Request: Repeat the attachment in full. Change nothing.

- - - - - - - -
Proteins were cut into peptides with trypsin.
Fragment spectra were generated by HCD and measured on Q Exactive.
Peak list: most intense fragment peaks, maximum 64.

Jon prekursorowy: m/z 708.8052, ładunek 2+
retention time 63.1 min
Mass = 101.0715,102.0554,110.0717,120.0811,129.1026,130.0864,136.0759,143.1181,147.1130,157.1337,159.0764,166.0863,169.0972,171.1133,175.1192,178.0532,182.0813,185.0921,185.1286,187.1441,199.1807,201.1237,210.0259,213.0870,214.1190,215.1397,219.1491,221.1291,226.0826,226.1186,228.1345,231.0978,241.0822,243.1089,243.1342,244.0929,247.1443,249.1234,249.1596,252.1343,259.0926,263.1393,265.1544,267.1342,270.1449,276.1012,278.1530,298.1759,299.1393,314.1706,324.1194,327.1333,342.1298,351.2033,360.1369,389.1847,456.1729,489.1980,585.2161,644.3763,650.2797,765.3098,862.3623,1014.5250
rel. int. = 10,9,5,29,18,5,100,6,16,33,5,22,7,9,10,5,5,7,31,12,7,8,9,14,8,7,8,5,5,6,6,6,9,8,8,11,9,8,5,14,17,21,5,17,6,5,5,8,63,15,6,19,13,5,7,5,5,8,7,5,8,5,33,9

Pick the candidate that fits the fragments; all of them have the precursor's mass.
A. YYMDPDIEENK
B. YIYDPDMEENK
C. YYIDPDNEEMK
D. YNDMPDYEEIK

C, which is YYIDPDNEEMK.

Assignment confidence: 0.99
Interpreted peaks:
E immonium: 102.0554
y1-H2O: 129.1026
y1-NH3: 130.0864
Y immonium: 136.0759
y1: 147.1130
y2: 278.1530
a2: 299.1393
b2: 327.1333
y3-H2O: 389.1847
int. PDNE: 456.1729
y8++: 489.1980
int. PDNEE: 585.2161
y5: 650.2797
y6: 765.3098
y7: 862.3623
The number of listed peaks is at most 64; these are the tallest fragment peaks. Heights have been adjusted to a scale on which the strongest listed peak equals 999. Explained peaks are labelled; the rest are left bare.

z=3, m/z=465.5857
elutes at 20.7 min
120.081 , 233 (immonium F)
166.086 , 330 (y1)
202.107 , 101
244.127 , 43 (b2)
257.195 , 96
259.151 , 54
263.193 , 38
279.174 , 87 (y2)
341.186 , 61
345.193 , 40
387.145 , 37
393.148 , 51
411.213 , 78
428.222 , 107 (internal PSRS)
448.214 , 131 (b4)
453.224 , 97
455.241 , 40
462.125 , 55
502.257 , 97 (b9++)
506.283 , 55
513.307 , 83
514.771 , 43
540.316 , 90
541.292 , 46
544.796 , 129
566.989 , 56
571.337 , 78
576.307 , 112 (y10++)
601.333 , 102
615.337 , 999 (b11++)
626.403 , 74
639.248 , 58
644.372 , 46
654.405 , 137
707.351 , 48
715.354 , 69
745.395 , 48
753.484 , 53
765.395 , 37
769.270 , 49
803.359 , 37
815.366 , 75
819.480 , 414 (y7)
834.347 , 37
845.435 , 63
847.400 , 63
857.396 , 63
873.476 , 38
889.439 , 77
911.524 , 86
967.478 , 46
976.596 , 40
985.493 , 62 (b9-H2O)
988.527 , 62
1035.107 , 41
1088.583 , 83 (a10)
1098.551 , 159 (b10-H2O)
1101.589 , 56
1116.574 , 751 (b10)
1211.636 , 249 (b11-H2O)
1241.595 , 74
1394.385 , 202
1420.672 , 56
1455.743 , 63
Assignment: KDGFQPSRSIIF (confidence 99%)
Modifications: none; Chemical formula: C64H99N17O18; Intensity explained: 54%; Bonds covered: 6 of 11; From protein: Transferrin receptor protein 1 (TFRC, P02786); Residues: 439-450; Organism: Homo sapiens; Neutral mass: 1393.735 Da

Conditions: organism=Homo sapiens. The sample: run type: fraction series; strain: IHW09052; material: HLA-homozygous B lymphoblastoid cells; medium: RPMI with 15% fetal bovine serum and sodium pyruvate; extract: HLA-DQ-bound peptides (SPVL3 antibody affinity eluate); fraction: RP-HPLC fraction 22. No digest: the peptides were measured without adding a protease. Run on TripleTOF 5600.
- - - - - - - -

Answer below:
Proteins were cut into peptides with trypsin.
Fragment spectra were generated by HCD and measured on Q Exactive.
Peak list: most intense fragment peaks, maximum 64.

Jon prekursorowy: m/z 708.8052, ładunek 2+
retention time 63.1 min
Mass = 101.0715,102.0554,110.0717,120.0811,129.1026,130.0864,136.0759,143.1181,147.1130,157.1337,159.0764,166.0863,169.0972,171.1133,175.1192,178.0532,182.0813,185.0921,185.1286,187.1441,199.1807,201.1237,210.0259,213.0870,214.1190,215.1397,219.1491,221.1291,226.0826,226.1186,228.1345,231.0978,241.0822,243.1089,243.1342,244.0929,247.1443,249.1234,249.1596,252.1343,259.0926,263.1393,265.1544,267.1342,270.1449,276.1012,278.1530,298.1759,299.1393,314.1706,324.1194,327.1333,342.1298,351.2033,360.1369,389.1847,456.1729,489.1980,585.2161,644.3763,650.2797,765.3098,862.3623,1014.5250
rel. int. = 10,9,5,29,18,5,100,6,16,33,5,22,7,9,10,5,5,7,31,12,7,8,9,14,8,7,8,5,5,6,6,6,9,8,8,11,9,8,5,14,17,21,5,17,6,5,5,8,63,15,6,19,13,5,7,5,5,8,7,5,8,5,33,9

Pick the candidate that fits the fragments; all of them have the precursor's mass.
A. YYMDPDIEENK
B. YIYDPDMEENK
C. YYIDPDNEEMK
D. YNDMPDYEEIK

C, which is YYIDPDNEEMK.

Assignment confidence: 0.99
Interpreted peaks:
E immonium: 102.0554
y1-H2O: 129.1026
y1-NH3: 130.0864
Y immonium: 136.0759
y1: 147.1130
y2: 278.1530
a2: 299.1393
b2: 327.1333
y3-H2O: 389.1847
int. PDNE: 456.1729
y8++: 489.1980
int. PDNEE: 585.2161
y5: 650.2797
y6: 765.3098
y7: 862.3623
The number of listed peaks is at most 64; these are the tallest fragment peaks. Heights have been adjusted to a scale on which the strongest listed peak equals 999. Explained peaks are labelled; the rest are left bare.

z=3, m/z=465.5857
elutes at 20.7 min
120.081 , 233 (immonium F)
166.086 , 330 (y1)
202.107 , 101
244.127 , 43 (b2)
257.195 , 96
259.151 , 54
263.193 , 38
279.174 , 87 (y2)
341.186 , 61
345.193 , 40
387.145 , 37
393.148 , 51
411.213 , 78
428.222 , 107 (internal PSRS)
448.214 , 131 (b4)
453.224 , 97
455.241 , 40
462.125 , 55
502.257 , 97 (b9++)
506.283 , 55
513.307 , 83
514.771 , 43
540.316 , 90
541.292 , 46
544.796 , 129
566.989 , 56
571.337 , 78
576.307 , 112 (y10++)
601.333 , 102
615.337 , 999 (b11++)
626.403 , 74
639.248 , 58
644.372 , 46
654.405 , 137
707.351 , 48
715.354 , 69
745.395 , 48
753.484 , 53
765.395 , 37
769.270 , 49
803.359 , 37
815.366 , 75
819.480 , 414 (y7)
834.347 , 37
845.435 , 63
847.400 , 63
857.396 , 63
873.476 , 38
889.439 , 77
911.524 , 86
967.478 , 46
976.596 , 40
985.493 , 62 (b9-H2O)
988.527 , 62
1035.107 , 41
1088.583 , 83 (a10)
1098.551 , 159 (b10-H2O)
1101.589 , 56
1116.574 , 751 (b10)
1211.636 , 249 (b11-H2O)
1241.595 , 74
1394.385 , 202
1420.672 , 56
1455.743 , 63
Assignment: KDGFQPSRSIIF (confidence 99%)
Modifications: none; Chemical formula: C64H99N17O18; Intensity explained: 54%; Bonds covered: 6 of 11; From protein: Transferrin receptor protein 1 (TFRC, P02786); Residues: 439-450; Organism: Homo sapiens; Neutral mass: 1393.735 Da

Conditions: organism=Homo sapiens. The sample: run type: fraction series; strain: IHW09052; material: HLA-homozygous B lymphoblastoid cells; medium: RPMI with 15% fetal bovine serum and sodium pyruvate; extract: HLA-DQ-bound peptides (SPVL3 antibody affinity eluate); fraction: RP-HPLC fraction 22. No digest: the peptides were measured without adding a protease. Run on TripleTOF 5600.